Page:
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Disparities in Infant Mortality by Race Among Hispanic and Non-Hispanic Infants.

Title: Disparities in Infant Mortality by Race Among Hispanic and Non-Hispanic Infants.
Name(s): Rice, Whitney S, author
Goldfarb, Samantha S, author
Brisendine, Anne E, author
Burrows, Stevie, author
Wingate, Martha S, author
Type of Resource: text
Genre: Journal Article
Date Issued: 2017-07-01
Physical Form: computer
online resource
Extent: 1 online resource
Language(s): English
Abstract/Description: U.S.-born Hispanic infants have a well-documented health advantage relative to other minority groups. However, little published research has examined racial heterogeneity within the Hispanic population, in relation to health outcomes. The current study aims to explore possible implications of racial identification for the health of U.S. born Hispanic compared to non-Hispanic infants. Methods Data were drawn from 2007 to 2008 NCHS Cohort Linked Live Birth-Infant Death Files, restricted to deliveries of Hispanic black, Hispanic white, non-Hispanic black (NHB) and non-Hispanic white mothers (NHW) (n = 7,901,858). Adjusted odds ratios for first week mortality, neonatal, postneonatal, and overall infant mortality were calculated for each group, using NHW as the reference group. A distinct health gradient was observed in which NHB infants (n = 1,250,222) had the highest risk of first week (aOR 2.29, CI 2.21-2.37), neonatal (aOR 2.23, CI 2.17-2.30), postneonatal (aOR 1.74, CI 1.68-1.81), and infant mortality (aOR 2.05, CI 2.00-2.10) compared to NHW infants (n = 4,578,150). Hispanic black infants (n = 84,377) also experienced higher risk of first-week (aOR 1.28 (1.12-1.47), neonatal (aOR .27, CI 1.13-1.44), postneonatal (aOR 1.34, CI 1.15-1.56), and infant mortality (aOR 1.30, CI 1.18-1.43) compared to both NHW and Hispanic white infants (n = 1,989,109). Conclusions for Practice: Risk of infant mortality varies among Hispanic infants by race, with poorer outcomes experienced by Hispanic black infants. Compared to non-Hispanic infants of the same race, Hispanic black infants experience a smaller health disadvantage and Hispanic white infants have better or similar infant health outcomes. Our findings suggest implications of racial heterogeneity on infant health outcomes, and provide insight into the role of race as a social construct.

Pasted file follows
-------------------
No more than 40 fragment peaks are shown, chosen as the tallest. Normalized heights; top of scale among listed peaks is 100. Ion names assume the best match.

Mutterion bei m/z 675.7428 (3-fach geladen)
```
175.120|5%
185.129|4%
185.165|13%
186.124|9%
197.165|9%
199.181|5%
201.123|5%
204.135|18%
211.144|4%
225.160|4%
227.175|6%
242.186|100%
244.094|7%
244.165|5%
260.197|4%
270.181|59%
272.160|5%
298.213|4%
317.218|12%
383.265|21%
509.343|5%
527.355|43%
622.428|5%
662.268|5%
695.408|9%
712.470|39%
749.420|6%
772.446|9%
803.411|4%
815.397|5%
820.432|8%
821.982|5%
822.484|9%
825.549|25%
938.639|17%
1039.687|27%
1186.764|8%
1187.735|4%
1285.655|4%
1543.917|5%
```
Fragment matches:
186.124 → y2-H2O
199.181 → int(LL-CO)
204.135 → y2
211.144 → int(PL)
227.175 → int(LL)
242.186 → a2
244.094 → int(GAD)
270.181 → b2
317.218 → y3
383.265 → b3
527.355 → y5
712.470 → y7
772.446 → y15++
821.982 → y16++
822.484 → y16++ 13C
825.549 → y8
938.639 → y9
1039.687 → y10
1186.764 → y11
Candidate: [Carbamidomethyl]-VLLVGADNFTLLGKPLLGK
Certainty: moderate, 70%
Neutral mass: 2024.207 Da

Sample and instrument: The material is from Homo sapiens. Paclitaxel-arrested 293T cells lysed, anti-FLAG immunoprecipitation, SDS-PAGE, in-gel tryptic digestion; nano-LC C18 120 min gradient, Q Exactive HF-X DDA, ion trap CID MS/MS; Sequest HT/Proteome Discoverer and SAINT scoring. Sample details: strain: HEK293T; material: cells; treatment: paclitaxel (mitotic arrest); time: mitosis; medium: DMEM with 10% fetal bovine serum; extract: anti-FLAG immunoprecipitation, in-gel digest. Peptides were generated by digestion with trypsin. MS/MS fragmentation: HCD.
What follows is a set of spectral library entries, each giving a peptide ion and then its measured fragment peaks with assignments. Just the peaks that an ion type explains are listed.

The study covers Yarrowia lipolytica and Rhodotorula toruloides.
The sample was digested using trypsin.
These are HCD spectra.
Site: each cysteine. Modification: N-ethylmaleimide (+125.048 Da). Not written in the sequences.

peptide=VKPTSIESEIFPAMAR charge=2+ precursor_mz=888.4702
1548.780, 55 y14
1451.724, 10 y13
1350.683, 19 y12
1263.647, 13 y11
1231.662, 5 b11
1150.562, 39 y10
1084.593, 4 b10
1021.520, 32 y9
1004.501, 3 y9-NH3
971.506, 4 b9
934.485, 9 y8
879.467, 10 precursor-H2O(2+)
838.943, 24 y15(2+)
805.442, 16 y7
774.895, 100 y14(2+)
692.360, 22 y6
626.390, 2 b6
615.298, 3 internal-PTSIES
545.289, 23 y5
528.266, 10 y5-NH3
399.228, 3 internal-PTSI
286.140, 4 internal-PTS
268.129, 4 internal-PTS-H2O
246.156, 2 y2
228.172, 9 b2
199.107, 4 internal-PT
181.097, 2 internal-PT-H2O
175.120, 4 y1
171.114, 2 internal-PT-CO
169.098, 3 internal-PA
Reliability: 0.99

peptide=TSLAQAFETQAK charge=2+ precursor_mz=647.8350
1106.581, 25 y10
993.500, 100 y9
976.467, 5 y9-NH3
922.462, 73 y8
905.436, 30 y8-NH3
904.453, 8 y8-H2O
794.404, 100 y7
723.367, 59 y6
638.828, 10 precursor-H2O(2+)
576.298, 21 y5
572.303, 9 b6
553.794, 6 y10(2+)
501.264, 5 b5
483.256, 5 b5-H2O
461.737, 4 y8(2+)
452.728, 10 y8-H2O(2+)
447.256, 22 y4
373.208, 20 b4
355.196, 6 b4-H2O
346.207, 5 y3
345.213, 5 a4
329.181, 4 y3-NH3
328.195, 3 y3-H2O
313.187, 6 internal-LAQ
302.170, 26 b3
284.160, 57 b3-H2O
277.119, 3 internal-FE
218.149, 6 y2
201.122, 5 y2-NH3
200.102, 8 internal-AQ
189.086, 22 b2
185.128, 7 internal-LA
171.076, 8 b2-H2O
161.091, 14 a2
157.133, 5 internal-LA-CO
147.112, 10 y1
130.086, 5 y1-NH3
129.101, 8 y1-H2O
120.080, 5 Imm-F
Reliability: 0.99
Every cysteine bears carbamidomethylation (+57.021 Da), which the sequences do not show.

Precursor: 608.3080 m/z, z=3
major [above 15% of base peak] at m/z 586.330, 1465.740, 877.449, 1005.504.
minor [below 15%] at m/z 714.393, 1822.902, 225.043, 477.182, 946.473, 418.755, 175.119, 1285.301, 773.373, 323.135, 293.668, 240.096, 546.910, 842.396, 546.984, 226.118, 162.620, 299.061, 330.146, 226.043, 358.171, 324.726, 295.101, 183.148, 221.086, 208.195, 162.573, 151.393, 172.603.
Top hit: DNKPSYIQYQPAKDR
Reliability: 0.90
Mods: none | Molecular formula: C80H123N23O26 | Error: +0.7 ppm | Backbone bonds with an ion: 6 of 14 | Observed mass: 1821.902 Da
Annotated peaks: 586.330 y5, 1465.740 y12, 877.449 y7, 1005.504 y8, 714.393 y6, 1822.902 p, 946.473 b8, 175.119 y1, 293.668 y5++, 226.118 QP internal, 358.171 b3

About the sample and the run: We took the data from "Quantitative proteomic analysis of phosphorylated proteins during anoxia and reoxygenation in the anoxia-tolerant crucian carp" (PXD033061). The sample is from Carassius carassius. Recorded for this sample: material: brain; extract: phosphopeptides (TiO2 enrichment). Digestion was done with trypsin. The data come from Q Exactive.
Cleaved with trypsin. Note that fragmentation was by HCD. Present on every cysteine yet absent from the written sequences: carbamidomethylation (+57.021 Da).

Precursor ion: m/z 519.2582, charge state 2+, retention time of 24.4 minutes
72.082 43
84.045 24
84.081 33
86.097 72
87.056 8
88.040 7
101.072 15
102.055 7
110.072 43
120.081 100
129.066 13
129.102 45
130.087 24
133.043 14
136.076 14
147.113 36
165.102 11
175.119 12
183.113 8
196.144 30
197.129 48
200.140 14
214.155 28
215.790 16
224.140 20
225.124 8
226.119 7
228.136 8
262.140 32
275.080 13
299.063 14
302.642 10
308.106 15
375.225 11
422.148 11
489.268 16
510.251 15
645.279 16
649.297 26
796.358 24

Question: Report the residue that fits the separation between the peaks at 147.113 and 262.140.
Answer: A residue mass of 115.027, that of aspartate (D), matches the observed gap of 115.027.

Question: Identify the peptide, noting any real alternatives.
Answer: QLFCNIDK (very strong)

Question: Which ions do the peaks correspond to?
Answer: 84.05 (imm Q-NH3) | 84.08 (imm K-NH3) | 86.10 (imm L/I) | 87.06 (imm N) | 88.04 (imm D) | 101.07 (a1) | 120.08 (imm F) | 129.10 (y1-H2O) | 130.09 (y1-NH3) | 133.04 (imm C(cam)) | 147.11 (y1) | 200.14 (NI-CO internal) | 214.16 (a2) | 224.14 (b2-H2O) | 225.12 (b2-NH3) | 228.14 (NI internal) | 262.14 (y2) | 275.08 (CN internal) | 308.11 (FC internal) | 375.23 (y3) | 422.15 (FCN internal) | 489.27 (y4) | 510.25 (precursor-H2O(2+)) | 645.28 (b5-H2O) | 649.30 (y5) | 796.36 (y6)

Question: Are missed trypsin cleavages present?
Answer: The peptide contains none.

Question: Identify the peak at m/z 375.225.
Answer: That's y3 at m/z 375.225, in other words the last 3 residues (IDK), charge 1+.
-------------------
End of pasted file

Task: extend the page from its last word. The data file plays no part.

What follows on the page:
Identifier: FSU_pmch_28197819 (IID), 10.1007/s10995-017-2290-3 (DOI), PMC5498242 (PMCID), 28197819 (RID), 28197819 (EID), 10.1007/s10995-017-2290-3 (PII)
Keywords: African-American health, Ethnic and racial disparities, Fetal, Latino health, Perinatal and infant mortality, Vital statistics
Grant Number: T32 HS013852
Publication Note: This NIH-funded author manuscript originally appeared in PubMed Central at
Subject(s): African Americans/statistics & numerical data
Ethnic Groups
European Continental Ancestry Group/statistics & numerical data
Health Status Disparities
Hispanic Americans/statistics & numerical data
Infant Mortality/ethnology
Infant, Newborn
Pregnancy Outcome/epidemiology
Pregnancy Outcome/ethnology
Socioeconomic Factors
United States/epidemiology
Persistent Link to This Record:
Owner Institution: FSU
Is Part Of: Maternal and child health journal.
Issue: iss. 7, vol. 21

Choose the citation style.
Rice, W. S., Goldfarb, S. S., Brisendine, A. E., Burrows, S., & Wingate, M. S. (2017). Disparities in Infant Mortality by Race Among Hispanic and Non-Hispanic Infants. Maternal And Child Health Journal. Retrieved from